Al Mohler, president of Southern Baptist Theological Seminary in Lousville and an outspoken Christian commentator on cultural issues, appeared on Larry King’s program this past week, opposed by a homosexual actor. Mohler referred to the enduring standards of the transcendent God, which establish marriage as being between a man and a woman, and which condemn homosexual activity. His opponent replied that he also talked to this transcendent God, and that this God had told him in his heart that what he was doing was just fine.
You know how those talk shows work – you can never explain anything fully. I’m sure Mohler would have liked to critique the young man’s answer, because he had traded the transcendence of God for immanence. What we must learn to do is hold both in a balanced tension.
Transcendence means that God is “out there.” He is beyond the constraints of time and space and individual situations. He is above the fray; He is sovereign. But a problem arises when we remove transcendence from its tension with immanence. We begin to think of God as being so far away, He can be ignored, and we are left to live our lives as we please.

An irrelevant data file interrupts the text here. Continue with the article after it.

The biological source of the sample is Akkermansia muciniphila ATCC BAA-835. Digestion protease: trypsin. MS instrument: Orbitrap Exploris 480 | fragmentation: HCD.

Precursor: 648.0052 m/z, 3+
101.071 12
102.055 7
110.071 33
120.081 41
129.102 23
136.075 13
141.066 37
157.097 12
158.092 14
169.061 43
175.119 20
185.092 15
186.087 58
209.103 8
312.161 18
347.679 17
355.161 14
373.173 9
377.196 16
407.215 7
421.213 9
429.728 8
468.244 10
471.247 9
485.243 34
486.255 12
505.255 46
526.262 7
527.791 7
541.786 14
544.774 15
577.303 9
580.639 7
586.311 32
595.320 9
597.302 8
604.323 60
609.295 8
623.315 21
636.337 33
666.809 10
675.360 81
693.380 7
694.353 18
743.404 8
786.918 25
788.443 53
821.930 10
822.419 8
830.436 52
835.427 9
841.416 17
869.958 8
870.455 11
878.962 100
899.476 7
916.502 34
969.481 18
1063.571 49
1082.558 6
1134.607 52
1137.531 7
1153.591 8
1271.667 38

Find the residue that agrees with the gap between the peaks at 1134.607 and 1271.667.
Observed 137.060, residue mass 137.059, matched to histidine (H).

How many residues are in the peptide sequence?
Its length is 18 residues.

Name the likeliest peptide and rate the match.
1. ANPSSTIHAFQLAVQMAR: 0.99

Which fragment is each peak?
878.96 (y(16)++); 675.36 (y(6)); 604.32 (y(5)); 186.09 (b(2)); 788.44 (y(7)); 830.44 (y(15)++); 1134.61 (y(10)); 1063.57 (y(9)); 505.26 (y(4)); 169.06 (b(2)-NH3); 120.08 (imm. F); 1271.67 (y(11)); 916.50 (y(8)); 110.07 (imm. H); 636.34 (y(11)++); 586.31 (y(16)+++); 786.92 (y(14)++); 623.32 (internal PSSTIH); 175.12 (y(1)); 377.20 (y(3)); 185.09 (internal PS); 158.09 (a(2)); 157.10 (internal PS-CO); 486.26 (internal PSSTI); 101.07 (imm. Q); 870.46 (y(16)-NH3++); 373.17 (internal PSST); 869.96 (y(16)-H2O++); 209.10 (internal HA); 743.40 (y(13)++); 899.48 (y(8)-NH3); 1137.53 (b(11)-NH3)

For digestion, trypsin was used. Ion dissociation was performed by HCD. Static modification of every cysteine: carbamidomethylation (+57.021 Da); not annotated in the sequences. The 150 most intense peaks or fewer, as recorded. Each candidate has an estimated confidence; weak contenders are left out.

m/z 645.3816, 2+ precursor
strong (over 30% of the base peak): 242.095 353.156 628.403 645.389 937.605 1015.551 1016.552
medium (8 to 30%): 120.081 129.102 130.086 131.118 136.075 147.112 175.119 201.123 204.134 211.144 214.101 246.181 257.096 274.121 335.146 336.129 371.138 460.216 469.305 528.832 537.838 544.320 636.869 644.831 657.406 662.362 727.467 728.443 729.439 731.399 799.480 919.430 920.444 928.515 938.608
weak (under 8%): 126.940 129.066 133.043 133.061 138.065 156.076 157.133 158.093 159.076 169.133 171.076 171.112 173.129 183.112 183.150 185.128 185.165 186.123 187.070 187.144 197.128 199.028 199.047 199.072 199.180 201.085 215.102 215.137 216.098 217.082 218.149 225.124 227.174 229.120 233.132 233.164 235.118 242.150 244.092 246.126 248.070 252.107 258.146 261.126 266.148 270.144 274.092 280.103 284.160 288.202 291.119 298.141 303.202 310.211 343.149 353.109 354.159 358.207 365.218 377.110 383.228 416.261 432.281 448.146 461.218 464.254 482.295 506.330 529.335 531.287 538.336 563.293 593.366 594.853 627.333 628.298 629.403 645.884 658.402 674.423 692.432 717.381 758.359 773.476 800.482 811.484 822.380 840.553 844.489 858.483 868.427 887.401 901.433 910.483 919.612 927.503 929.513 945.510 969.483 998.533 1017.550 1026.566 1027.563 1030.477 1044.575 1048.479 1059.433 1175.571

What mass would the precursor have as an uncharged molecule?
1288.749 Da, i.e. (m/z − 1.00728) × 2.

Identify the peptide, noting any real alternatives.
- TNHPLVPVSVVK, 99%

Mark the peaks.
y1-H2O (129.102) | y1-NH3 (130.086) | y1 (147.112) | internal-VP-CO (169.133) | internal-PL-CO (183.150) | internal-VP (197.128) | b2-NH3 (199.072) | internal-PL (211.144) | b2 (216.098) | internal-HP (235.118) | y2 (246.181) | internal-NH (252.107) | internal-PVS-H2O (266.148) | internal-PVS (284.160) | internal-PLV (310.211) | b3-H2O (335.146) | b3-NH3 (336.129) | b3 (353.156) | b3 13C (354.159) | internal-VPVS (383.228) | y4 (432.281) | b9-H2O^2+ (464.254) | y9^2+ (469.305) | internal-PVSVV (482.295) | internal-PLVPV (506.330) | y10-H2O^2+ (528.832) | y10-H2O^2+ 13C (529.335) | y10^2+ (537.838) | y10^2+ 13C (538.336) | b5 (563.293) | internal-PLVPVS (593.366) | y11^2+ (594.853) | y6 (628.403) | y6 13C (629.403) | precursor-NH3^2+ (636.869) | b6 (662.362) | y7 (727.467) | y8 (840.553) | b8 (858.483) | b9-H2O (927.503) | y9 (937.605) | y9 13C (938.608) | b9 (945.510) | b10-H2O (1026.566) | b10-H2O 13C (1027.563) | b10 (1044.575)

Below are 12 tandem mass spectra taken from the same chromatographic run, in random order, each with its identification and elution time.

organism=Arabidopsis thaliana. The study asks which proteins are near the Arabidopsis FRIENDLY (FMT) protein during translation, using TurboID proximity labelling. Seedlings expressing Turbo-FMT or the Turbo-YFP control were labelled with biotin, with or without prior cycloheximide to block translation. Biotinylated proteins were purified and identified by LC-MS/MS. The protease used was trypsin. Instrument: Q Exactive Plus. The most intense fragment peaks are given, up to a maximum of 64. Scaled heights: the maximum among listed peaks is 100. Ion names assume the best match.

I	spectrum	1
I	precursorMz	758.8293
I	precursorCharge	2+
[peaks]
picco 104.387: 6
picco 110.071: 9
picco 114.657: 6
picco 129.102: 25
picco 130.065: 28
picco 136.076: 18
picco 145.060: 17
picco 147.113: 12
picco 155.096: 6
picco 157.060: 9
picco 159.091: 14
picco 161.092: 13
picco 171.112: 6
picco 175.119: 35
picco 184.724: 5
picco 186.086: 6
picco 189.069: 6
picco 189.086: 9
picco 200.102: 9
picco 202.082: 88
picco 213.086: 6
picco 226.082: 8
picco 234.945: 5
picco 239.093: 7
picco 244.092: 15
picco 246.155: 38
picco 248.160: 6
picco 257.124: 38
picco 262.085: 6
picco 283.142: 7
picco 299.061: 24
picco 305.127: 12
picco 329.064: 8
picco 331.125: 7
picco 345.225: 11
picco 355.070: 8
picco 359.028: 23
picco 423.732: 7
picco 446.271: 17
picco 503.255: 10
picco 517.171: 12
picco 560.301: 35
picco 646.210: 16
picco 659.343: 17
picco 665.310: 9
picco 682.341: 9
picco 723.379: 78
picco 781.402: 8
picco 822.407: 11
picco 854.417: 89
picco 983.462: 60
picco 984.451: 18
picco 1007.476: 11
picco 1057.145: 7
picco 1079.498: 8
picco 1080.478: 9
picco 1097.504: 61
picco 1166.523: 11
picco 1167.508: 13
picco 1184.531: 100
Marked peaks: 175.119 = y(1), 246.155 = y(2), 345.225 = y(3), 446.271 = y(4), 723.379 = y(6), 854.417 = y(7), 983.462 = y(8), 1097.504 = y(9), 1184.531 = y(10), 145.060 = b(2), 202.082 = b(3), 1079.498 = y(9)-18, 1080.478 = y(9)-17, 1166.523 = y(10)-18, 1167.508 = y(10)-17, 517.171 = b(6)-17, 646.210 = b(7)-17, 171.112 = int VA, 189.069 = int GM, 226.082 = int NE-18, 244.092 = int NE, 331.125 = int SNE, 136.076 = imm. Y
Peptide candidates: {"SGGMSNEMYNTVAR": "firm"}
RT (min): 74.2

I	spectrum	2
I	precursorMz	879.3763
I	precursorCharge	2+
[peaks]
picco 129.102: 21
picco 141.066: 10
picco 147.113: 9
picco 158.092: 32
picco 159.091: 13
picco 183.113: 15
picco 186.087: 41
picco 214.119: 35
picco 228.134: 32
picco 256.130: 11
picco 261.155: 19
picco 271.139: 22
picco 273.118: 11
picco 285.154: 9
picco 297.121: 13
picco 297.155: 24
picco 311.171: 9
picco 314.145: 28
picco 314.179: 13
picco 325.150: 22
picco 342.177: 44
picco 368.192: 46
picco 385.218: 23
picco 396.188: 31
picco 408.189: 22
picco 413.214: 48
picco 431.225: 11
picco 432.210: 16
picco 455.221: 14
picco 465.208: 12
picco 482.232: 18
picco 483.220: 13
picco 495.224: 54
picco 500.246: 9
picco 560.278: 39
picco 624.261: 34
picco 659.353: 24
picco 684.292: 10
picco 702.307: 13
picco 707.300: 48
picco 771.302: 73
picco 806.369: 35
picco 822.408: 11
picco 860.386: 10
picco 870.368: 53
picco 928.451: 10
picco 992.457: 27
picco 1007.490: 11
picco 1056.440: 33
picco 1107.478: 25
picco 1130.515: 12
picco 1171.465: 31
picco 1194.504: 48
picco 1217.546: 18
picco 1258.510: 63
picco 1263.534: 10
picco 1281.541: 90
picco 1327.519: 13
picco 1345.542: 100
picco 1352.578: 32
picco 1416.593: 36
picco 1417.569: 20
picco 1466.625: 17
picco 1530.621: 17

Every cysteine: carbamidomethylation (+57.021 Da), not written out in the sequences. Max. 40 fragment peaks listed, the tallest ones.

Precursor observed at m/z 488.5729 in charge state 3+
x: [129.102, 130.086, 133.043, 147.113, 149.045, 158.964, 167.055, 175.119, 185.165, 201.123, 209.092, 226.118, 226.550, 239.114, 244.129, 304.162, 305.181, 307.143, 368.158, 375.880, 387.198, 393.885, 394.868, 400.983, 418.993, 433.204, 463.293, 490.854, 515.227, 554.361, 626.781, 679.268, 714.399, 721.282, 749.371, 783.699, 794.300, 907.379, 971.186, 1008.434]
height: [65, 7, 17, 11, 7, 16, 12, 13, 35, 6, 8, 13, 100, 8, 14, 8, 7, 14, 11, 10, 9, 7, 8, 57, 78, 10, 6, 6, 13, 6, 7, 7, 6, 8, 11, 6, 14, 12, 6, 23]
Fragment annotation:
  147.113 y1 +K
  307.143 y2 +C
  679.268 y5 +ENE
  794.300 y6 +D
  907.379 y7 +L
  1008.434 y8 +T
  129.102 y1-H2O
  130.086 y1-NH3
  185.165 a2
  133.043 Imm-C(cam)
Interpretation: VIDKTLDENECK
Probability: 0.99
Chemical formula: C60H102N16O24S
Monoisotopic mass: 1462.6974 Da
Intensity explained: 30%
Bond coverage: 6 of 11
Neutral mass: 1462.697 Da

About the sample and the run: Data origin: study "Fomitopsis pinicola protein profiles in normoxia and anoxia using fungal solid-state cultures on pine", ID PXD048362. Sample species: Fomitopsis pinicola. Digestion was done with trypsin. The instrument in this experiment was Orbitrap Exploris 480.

Immmanence means that God is “in here.” He has come close to us by revealing Himself to us, by sending His Son for our sakes, and by giving His Spirit to all who receive His Son in faith. But this does not mean that we can privatize God, individualize Him, or tailor Him to our own views and desires. He still remains the transcendent God whose morality is fixed eternally according to His righteousness.
One of the comforts of the truth of transcendence is that God is big enough to handle the biggest problems of the universe. One of the comforts of immanence is that God cares even about the smallest details of our lives. Our prayers often indicate that we are making the same mistake as the young man on Larry King, when it is all about “me, me, me.” Let’s try and stay in balance.